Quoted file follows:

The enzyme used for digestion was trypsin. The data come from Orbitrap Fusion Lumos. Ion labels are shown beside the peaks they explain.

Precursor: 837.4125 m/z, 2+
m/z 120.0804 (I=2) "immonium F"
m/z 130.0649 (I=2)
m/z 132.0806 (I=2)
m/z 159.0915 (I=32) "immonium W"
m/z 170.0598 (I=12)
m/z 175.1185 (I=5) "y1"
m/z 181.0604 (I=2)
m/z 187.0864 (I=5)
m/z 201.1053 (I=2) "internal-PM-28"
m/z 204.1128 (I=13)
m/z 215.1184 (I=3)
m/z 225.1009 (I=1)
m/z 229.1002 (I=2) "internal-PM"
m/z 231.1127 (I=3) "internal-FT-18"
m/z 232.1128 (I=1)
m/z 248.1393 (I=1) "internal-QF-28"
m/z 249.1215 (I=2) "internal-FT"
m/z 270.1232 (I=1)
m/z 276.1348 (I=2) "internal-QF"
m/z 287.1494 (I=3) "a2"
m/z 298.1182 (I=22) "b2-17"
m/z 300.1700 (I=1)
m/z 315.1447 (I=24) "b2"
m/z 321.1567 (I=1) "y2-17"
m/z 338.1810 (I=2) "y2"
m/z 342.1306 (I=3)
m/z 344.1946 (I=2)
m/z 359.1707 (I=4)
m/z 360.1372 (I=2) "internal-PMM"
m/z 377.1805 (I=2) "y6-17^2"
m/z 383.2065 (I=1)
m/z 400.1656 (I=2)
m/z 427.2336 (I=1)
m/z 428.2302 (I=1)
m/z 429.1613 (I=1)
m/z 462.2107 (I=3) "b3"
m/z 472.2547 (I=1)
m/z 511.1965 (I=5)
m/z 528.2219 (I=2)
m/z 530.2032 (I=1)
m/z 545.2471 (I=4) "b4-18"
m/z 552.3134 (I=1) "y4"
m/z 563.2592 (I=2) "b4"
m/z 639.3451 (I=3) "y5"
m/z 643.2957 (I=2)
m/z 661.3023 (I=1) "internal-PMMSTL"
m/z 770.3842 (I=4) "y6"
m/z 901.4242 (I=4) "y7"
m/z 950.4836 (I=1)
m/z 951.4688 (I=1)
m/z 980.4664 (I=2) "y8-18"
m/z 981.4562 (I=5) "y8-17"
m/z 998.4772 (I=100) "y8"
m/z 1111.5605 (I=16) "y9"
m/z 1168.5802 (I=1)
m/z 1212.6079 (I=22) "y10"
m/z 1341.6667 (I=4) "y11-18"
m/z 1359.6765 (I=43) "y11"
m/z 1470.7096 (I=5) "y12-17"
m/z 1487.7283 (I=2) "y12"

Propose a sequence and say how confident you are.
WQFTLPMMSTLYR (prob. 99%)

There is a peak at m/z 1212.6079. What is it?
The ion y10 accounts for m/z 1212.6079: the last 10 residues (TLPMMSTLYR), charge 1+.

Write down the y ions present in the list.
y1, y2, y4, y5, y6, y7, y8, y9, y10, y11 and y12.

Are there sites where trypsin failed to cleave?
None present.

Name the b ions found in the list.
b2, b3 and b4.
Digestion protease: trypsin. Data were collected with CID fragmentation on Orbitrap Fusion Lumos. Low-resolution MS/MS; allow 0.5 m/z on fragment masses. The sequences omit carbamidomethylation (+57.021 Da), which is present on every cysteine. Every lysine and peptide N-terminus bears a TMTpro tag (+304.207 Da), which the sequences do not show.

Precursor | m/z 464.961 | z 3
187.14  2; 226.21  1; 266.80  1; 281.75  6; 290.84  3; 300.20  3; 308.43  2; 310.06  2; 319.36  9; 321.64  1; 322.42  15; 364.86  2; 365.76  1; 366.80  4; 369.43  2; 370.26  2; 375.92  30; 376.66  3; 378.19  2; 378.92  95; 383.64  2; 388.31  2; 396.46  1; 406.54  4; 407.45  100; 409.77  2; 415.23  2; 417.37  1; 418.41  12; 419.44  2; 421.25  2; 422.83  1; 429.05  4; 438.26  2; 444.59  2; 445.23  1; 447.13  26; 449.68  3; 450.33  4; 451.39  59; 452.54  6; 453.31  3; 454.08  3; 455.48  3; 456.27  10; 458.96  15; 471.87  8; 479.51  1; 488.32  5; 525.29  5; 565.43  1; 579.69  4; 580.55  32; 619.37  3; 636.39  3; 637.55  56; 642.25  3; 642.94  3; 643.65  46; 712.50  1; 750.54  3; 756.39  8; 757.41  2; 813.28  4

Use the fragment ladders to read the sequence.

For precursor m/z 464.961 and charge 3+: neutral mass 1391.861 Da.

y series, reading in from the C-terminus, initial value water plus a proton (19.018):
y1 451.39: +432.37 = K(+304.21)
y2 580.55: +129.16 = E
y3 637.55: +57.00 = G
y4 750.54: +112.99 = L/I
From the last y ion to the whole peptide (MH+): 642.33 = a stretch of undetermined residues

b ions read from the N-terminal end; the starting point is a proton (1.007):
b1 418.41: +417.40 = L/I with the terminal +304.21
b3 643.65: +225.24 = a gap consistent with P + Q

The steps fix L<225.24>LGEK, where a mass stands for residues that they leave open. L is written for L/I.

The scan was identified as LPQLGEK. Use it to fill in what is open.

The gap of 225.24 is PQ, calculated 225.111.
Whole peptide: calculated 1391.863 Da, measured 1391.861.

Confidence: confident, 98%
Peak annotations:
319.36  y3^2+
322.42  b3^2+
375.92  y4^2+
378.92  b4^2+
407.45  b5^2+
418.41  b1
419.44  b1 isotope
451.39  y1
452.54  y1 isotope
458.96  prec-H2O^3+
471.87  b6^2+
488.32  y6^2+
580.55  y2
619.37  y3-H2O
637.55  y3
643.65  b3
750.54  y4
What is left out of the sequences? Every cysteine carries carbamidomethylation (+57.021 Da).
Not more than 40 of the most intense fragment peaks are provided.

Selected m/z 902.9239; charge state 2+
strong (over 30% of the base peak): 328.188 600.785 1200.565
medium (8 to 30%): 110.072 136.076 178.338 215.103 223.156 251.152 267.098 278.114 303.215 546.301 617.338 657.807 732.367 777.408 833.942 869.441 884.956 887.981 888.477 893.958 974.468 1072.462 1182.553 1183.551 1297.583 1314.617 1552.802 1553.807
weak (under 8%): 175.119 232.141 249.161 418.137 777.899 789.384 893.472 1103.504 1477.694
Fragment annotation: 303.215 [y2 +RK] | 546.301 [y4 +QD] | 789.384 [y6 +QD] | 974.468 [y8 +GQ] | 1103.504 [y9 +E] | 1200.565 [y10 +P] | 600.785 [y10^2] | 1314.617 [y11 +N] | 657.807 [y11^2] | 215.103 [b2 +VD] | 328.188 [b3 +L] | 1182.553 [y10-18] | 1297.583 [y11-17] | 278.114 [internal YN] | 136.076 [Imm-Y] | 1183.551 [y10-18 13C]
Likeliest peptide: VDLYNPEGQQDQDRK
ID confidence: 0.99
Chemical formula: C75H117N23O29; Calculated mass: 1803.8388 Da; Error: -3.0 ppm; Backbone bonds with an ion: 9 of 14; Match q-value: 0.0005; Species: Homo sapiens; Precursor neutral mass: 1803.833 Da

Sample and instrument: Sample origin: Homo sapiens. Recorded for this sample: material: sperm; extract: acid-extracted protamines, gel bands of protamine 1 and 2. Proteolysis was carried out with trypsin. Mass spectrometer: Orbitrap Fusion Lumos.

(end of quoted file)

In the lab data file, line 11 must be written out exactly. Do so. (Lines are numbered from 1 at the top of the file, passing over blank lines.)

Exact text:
m/z 201.1053 (I=2) "internal-PM-28"